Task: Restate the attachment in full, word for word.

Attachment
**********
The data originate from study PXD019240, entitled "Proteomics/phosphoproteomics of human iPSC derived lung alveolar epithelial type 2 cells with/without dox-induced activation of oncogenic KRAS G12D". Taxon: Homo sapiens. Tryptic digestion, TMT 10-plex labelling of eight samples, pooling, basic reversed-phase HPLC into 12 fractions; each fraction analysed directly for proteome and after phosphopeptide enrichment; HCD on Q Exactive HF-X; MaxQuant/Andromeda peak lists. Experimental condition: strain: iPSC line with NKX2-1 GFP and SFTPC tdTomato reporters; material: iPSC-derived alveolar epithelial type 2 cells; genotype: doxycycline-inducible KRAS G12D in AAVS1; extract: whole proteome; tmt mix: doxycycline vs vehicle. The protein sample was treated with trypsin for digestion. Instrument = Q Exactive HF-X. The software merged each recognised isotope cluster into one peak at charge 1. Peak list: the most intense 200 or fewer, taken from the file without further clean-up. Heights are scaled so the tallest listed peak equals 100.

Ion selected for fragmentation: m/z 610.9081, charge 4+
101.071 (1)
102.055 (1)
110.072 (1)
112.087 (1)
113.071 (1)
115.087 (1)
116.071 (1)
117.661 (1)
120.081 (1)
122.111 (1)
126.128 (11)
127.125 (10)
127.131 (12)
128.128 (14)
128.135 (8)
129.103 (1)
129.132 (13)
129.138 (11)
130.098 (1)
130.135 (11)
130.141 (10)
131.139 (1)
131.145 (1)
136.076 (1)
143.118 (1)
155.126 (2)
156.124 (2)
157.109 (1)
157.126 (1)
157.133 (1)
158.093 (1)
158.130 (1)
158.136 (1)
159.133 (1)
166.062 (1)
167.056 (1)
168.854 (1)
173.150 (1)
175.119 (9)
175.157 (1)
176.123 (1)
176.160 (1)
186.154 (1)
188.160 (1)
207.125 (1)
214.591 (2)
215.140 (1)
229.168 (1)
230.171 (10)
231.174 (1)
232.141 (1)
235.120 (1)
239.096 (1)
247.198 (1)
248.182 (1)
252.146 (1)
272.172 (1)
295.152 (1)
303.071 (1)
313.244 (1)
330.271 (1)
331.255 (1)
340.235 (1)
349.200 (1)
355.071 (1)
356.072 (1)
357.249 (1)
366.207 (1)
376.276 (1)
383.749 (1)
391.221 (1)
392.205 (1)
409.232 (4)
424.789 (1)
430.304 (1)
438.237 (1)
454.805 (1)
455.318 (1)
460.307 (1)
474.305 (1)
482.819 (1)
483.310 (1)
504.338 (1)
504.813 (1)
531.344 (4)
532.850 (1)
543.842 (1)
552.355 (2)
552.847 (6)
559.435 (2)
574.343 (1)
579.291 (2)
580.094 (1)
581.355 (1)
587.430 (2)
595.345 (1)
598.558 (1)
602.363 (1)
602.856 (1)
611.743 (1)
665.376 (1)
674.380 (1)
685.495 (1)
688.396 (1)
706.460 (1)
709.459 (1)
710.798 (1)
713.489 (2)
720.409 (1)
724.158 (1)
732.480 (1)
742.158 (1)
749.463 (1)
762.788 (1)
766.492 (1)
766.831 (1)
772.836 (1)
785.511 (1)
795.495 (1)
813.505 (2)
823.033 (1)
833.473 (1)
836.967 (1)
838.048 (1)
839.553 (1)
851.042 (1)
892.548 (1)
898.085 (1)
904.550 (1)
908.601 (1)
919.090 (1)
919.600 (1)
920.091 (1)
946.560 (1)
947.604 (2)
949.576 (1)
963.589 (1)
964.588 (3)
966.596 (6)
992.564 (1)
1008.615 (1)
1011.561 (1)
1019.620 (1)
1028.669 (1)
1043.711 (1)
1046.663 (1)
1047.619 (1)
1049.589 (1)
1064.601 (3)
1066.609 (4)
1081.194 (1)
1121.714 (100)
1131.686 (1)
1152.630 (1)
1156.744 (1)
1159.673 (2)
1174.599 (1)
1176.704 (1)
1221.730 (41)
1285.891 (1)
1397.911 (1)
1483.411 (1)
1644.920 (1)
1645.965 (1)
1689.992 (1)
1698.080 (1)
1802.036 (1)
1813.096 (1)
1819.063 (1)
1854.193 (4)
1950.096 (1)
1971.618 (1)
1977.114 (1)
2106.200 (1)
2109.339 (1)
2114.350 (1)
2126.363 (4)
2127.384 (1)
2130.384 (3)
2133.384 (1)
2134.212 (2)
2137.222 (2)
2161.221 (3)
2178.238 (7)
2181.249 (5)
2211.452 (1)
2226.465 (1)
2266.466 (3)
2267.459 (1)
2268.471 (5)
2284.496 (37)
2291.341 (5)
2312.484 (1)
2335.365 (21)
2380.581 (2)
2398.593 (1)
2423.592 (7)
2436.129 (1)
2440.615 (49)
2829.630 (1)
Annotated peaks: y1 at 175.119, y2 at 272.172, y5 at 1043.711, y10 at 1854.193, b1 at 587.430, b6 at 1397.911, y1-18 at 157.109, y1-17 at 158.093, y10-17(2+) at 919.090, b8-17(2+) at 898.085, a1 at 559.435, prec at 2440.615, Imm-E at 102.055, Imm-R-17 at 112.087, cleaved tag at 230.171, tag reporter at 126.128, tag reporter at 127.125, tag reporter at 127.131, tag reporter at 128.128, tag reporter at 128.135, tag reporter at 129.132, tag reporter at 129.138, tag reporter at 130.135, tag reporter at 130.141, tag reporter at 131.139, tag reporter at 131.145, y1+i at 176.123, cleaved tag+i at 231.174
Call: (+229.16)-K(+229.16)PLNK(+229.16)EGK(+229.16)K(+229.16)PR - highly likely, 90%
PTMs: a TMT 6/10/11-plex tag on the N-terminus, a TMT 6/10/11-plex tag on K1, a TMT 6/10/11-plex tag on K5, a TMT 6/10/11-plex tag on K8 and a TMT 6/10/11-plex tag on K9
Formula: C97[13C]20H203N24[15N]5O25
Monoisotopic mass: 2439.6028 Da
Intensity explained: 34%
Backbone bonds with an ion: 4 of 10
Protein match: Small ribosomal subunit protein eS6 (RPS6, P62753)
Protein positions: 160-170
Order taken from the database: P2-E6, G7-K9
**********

The data originate from study PXD019240, entitled "Proteomics/phosphoproteomics of human iPSC derived lung alveolar epithelial type 2 cells with/without dox-induced activation of oncogenic KRAS G12D". Taxon: Homo sapiens. Tryptic digestion, TMT 10-plex labelling of eight samples, pooling, basic reversed-phase HPLC into 12 fractions; each fraction analysed directly for proteome and after phosphopeptide enrichment; HCD on Q Exactive HF-X; MaxQuant/Andromeda peak lists. Experimental condition: strain: iPSC line with NKX2-1 GFP and SFTPC tdTomato reporters; material: iPSC-derived alveolar epithelial type 2 cells; genotype: doxycycline-inducible KRAS G12D in AAVS1; extract: whole proteome; tmt mix: doxycycline vs vehicle. The protein sample was treated with trypsin for digestion. Instrument = Q Exactive HF-X. The software merged each recognised isotope cluster into one peak at charge 1. Peak list: the most intense 200 or fewer, taken from the file without further clean-up. Heights are scaled so the tallest listed peak equals 100.

Ion selected for fragmentation: m/z 610.9081, charge 4+
101.071 (1)
102.055 (1)
110.072 (1)
112.087 (1)
113.071 (1)
115.087 (1)
116.071 (1)
117.661 (1)
120.081 (1)
122.111 (1)
126.128 (11)
127.125 (10)
127.131 (12)
128.128 (14)
128.135 (8)
129.103 (1)
129.132 (13)
129.138 (11)
130.098 (1)
130.135 (11)
130.141 (10)
131.139 (1)
131.145 (1)
136.076 (1)
143.118 (1)
155.126 (2)
156.124 (2)
157.109 (1)
157.126 (1)
157.133 (1)
158.093 (1)
158.130 (1)
158.136 (1)
159.133 (1)
166.062 (1)
167.056 (1)
168.854 (1)
173.150 (1)
175.119 (9)
175.157 (1)
176.123 (1)
176.160 (1)
186.154 (1)
188.160 (1)
207.125 (1)
214.591 (2)
215.140 (1)
229.168 (1)
230.171 (10)
231.174 (1)
232.141 (1)
235.120 (1)
239.096 (1)
247.198 (1)
248.182 (1)
252.146 (1)
272.172 (1)
295.152 (1)
303.071 (1)
313.244 (1)
330.271 (1)
331.255 (1)
340.235 (1)
349.200 (1)
355.071 (1)
356.072 (1)
357.249 (1)
366.207 (1)
376.276 (1)
383.749 (1)
391.221 (1)
392.205 (1)
409.232 (4)
424.789 (1)
430.304 (1)
438.237 (1)
454.805 (1)
455.318 (1)
460.307 (1)
474.305 (1)
482.819 (1)
483.310 (1)
504.338 (1)
504.813 (1)
531.344 (4)
532.850 (1)
543.842 (1)
552.355 (2)
552.847 (6)
559.435 (2)
574.343 (1)
579.291 (2)
580.094 (1)
581.355 (1)
587.430 (2)
595.345 (1)
598.558 (1)
602.363 (1)
602.856 (1)
611.743 (1)
665.376 (1)
674.380 (1)
685.495 (1)
688.396 (1)
706.460 (1)
709.459 (1)
710.798 (1)
713.489 (2)
720.409 (1)
724.158 (1)
732.480 (1)
742.158 (1)
749.463 (1)
762.788 (1)
766.492 (1)
766.831 (1)
772.836 (1)
785.511 (1)
795.495 (1)
813.505 (2)
823.033 (1)
833.473 (1)
836.967 (1)
838.048 (1)
839.553 (1)
851.042 (1)
892.548 (1)
898.085 (1)
904.550 (1)
908.601 (1)
919.090 (1)
919.600 (1)
920.091 (1)
946.560 (1)
947.604 (2)
949.576 (1)
963.589 (1)
964.588 (3)
966.596 (6)
992.564 (1)
1008.615 (1)
1011.561 (1)
1019.620 (1)
1028.669 (1)
1043.711 (1)
1046.663 (1)
1047.619 (1)
1049.589 (1)
1064.601 (3)
1066.609 (4)
1081.194 (1)
1121.714 (100)
1131.686 (1)
1152.630 (1)
1156.744 (1)
1159.673 (2)
1174.599 (1)
1176.704 (1)
1221.730 (41)
1285.891 (1)
1397.911 (1)
1483.411 (1)
1644.920 (1)
1645.965 (1)
1689.992 (1)
1698.080 (1)
1802.036 (1)
1813.096 (1)
1819.063 (1)
1854.193 (4)
1950.096 (1)
1971.618 (1)
1977.114 (1)
2106.200 (1)
2109.339 (1)
2114.350 (1)
2126.363 (4)
2127.384 (1)
2130.384 (3)
2133.384 (1)
2134.212 (2)
2137.222 (2)
2161.221 (3)
2178.238 (7)
2181.249 (5)
2211.452 (1)
2226.465 (1)
2266.466 (3)
2267.459 (1)
2268.471 (5)
2284.496 (37)
2291.341 (5)
2312.484 (1)
2335.365 (21)
2380.581 (2)
2398.593 (1)
2423.592 (7)
2436.129 (1)
2440.615 (49)
2829.630 (1)
Annotated peaks: y1 at 175.119, y2 at 272.172, y5 at 1043.711, y10 at 1854.193, b1 at 587.430, b6 at 1397.911, y1-18 at 157.109, y1-17 at 158.093, y10-17(2+) at 919.090, b8-17(2+) at 898.085, a1 at 559.435, prec at 2440.615, Imm-E at 102.055, Imm-R-17 at 112.087, cleaved tag at 230.171, tag reporter at 126.128, tag reporter at 127.125, tag reporter at 127.131, tag reporter at 128.128, tag reporter at 128.135, tag reporter at 129.132, tag reporter at 129.138, tag reporter at 130.135, tag reporter at 130.141, tag reporter at 131.139, tag reporter at 131.145, y1+i at 176.123, cleaved tag+i at 231.174
Call: (+229.16)-K(+229.16)PLNK(+229.16)EGK(+229.16)K(+229.16)PR - highly likely, 90%
PTMs: a TMT 6/10/11-plex tag on the N-terminus, a TMT 6/10/11-plex tag on K1, a TMT 6/10/11-plex tag on K5, a TMT 6/10/11-plex tag on K8 and a TMT 6/10/11-plex tag on K9
Formula: C97[13C]20H203N24[15N]5O25
Monoisotopic mass: 2439.6028 Da
Intensity explained: 34%
Backbone bonds with an ion: 4 of 10
Protein match: Small ribosomal subunit protein eS6 (RPS6, P62753)
Protein positions: 160-170
Order taken from the database: P2-E6, G7-K9